When I found the ROW80 website, I felt as though a door had opened at the end of a dark passage. For someone who was told by a thesis advisor that I had to marry the library like a nun marries Christ, the subtitle is downright stunning. A writing challenge that knows I have a life? Really? As I read the check-in posts, I became more excited. It seemed to be true, since several people had goals that would work for me. Much as I admire the NaNoWriMo writers of the world, it is not for me. I work at least 40 hours a week; I have a husband, kids, dogs, friends, interests (like sleep) and all the rest. And although my fondest dream is to go to a writer’s retreat, and leave the rest behind, I couldn’t really step out of my life for more than a week; after that the pile of email at work would choke the life out of me. I have had years of practice at fitting my writing into corners, so why did I run down that dark passage to join ROW80? Let me give three solid examples.
1. ROW80 gives me a community. Writing is a lonely business. My alarm goes off two hours before the rest of the family. Not even my dogs stir for long. They open one eye; I can almost read their thoughts, “Oh, that crazy human, she’s doing it again.” They snuggle back into their curled shapes, and sigh back to sleep. My family is very supportive, giving me multiple passes on cooking and cleaning, for which I love them dearly. They give me so much, but they cannot be my writing community as well.
I work full-time, but writing “popular” works is not something I can share with my colleagues, who have all gone through the strainer of academic life to see only nuggets of peer-reviewed footnoted work as valuable. The rest of the outside world is not easily accessible for me, either. But with the magic of the internet, it is at the touch of my fingertips, isn’t it? Consider that first blog post, when one contemplates the abyss to which one is sending cherished words. Is there anyone out there? Will anyone read this, and even if they do, will it touch them enough to elicit a response? ROW80’s smaller group of check-in posts in the wide, wild universe of blogging gives me someplace to hang my hat, which I find immeasurably reassuring.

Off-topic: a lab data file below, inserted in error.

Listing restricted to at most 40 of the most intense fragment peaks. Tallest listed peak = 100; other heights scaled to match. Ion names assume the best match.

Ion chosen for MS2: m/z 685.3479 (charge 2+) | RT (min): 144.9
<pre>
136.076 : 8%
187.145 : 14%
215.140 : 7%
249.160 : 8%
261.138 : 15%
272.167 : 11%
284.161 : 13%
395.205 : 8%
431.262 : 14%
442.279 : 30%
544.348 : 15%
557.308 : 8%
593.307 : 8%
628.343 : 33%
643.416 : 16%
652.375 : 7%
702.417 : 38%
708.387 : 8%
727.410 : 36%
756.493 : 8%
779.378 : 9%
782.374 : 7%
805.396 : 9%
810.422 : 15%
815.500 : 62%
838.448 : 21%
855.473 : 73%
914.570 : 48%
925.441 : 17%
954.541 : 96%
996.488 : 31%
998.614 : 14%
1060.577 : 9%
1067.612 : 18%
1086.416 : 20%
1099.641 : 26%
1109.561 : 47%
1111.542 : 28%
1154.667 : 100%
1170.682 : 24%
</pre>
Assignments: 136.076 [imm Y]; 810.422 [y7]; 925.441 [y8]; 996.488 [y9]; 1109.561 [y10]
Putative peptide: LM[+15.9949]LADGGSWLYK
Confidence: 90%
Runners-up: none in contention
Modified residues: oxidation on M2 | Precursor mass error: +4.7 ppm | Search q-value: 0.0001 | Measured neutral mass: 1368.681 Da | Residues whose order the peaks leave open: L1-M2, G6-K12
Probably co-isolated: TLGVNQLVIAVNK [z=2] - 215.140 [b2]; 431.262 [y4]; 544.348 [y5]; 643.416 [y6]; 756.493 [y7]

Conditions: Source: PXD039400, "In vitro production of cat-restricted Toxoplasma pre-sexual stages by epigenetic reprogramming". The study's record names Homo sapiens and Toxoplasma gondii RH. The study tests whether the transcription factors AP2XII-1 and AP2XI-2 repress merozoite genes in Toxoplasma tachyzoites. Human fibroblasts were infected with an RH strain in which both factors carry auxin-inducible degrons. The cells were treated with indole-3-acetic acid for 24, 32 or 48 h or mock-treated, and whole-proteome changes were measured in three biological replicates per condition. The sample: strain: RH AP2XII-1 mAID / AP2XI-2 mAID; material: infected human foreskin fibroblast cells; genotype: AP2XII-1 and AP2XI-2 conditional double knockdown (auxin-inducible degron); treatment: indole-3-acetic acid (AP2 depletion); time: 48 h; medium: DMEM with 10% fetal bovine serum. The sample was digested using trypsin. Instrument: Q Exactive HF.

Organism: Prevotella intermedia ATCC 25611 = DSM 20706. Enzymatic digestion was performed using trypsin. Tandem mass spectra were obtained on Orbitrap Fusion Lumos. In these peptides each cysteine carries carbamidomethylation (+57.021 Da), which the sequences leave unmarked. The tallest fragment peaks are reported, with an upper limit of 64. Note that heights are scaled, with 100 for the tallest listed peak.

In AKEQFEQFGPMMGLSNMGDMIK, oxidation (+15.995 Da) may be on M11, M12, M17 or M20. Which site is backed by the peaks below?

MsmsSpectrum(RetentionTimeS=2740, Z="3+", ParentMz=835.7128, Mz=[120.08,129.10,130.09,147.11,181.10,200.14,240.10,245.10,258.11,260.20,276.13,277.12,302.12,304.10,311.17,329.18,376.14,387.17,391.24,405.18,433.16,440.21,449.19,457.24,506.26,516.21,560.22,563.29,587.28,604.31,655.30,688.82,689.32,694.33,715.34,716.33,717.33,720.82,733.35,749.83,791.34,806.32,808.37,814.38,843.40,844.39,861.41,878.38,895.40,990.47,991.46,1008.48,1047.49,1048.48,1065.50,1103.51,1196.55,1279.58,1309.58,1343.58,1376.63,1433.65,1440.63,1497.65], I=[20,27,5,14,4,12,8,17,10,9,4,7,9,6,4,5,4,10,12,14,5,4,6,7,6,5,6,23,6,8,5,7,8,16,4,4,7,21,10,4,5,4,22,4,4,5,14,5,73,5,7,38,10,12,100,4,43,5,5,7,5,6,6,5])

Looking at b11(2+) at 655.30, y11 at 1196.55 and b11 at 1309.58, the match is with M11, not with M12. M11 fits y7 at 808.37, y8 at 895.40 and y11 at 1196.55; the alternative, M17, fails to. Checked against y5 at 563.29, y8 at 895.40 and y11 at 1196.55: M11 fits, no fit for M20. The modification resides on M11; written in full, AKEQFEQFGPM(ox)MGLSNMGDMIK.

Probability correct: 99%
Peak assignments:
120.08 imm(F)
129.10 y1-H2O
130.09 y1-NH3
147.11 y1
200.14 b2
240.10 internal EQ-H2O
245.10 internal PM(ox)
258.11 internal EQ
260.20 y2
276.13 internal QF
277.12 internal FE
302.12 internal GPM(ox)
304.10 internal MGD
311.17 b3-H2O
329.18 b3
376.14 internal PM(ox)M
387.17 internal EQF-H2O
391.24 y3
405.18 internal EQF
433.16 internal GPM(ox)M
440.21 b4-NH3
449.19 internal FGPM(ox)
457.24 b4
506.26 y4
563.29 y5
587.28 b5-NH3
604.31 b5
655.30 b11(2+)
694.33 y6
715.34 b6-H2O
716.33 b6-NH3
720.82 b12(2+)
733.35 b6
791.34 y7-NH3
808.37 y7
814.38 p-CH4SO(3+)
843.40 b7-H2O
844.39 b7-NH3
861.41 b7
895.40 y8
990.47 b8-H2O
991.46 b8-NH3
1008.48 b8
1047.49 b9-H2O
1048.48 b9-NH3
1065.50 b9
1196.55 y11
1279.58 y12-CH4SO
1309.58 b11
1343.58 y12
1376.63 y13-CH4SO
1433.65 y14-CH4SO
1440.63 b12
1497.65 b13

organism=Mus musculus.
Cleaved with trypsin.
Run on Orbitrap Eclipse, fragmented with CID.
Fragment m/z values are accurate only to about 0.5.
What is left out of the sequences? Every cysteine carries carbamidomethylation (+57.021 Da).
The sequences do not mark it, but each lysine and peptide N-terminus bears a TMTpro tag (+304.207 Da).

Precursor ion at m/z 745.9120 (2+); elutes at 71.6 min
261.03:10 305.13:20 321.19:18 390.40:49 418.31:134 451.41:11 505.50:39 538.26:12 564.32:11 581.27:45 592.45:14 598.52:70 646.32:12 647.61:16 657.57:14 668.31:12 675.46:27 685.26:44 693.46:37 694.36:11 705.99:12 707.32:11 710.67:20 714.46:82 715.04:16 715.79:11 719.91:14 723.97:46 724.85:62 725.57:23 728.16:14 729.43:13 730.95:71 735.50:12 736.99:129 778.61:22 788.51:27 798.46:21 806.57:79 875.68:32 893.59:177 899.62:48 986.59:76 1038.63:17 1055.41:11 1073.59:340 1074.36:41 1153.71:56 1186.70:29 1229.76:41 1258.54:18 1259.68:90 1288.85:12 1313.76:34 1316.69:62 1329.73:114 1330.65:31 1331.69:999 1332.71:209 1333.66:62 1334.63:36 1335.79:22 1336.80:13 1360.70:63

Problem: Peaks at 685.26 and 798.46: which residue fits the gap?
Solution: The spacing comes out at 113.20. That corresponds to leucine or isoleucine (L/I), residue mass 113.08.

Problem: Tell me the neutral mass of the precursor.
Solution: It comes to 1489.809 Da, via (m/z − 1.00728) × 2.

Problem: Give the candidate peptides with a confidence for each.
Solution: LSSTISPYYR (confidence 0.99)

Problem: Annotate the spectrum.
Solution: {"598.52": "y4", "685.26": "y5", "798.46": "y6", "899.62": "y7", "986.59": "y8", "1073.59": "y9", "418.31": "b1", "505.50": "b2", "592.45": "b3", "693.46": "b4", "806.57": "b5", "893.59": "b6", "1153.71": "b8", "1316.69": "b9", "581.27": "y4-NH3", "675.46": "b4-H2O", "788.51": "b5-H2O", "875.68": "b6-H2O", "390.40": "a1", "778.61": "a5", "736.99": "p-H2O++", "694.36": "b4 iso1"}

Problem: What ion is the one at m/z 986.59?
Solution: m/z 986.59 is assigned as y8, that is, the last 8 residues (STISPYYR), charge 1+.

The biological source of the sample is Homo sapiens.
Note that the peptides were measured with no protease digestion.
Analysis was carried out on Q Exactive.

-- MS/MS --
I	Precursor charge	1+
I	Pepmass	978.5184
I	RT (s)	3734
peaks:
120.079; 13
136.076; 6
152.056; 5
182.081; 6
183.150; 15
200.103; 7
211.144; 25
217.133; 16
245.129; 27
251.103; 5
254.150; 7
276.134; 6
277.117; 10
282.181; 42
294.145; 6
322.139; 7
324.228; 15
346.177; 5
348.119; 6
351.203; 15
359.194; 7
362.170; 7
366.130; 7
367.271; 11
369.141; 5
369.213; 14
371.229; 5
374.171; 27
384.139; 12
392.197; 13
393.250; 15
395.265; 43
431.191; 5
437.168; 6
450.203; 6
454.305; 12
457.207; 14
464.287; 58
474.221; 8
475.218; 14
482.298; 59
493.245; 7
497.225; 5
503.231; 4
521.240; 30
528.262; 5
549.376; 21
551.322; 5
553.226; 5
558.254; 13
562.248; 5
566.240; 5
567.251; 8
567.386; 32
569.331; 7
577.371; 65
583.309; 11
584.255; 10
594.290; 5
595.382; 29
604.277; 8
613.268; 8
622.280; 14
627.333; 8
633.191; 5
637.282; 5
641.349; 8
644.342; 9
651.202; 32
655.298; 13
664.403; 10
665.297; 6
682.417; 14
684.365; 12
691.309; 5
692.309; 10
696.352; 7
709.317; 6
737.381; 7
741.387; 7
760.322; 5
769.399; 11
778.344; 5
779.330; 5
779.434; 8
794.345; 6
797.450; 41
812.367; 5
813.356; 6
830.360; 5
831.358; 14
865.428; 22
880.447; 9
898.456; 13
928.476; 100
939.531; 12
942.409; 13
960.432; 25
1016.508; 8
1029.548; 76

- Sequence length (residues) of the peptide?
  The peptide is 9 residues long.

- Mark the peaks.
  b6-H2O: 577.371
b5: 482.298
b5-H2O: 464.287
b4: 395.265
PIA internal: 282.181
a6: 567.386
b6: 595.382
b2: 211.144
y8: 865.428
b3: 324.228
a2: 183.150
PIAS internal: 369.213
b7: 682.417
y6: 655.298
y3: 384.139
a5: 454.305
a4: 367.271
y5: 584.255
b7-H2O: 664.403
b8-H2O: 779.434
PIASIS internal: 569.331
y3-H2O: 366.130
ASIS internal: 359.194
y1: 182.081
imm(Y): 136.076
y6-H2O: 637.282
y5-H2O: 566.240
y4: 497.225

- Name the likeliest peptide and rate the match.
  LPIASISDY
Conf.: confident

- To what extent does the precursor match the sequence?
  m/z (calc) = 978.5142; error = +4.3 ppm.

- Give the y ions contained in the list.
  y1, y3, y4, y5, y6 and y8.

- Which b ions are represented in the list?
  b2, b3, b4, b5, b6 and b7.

2. ROW80 also gives me accountability. Wanting to look good, serious, and committed will overcome every perfectionist, procrastinating cell in my being. I want to convince you of my worth in this group, so I cannot slack for too long or too consistently. I’ve been in writing support group meetings where many of us will shuffle our coffee cups nervously before finally admitting that we only started writing, researching, or revising yesterday or the day before, out of sheer reluctance to show up empty-handed. Although I do not have to face you across a table at a coffee-shop, I have to write in words what I have done, to a group of people who are knowledgeable of the power of words. I can’t fake you out, which is a very good thing.
3. ROW80 gives me models. I’ve been writing as long as I can remember, but it’s been a secret from nearly everyone I know. I did enter a poem in a competition in college; it was published in the college literary journal, so at least twenty people have seen it. Professionally, I’ve given papers, published essays, taught classes; privately, I am breaking out in a cold sweat at the thought of really sending my work out there. It helps immensely to know that all of you do it. The goals you set for yourselves help me to see that I can do the same: I can sit down to write every single day and accomplish that goal. You also model that it is okay if I don’t meet my goals at times; that all of us write pages that we read later and wonder what the heck we were thinking; and that nevertheless, we will sit down the next day undeterred. Many of you have succeeded by doing this, and doing it well; that gives me more hope than you can possibly imagine.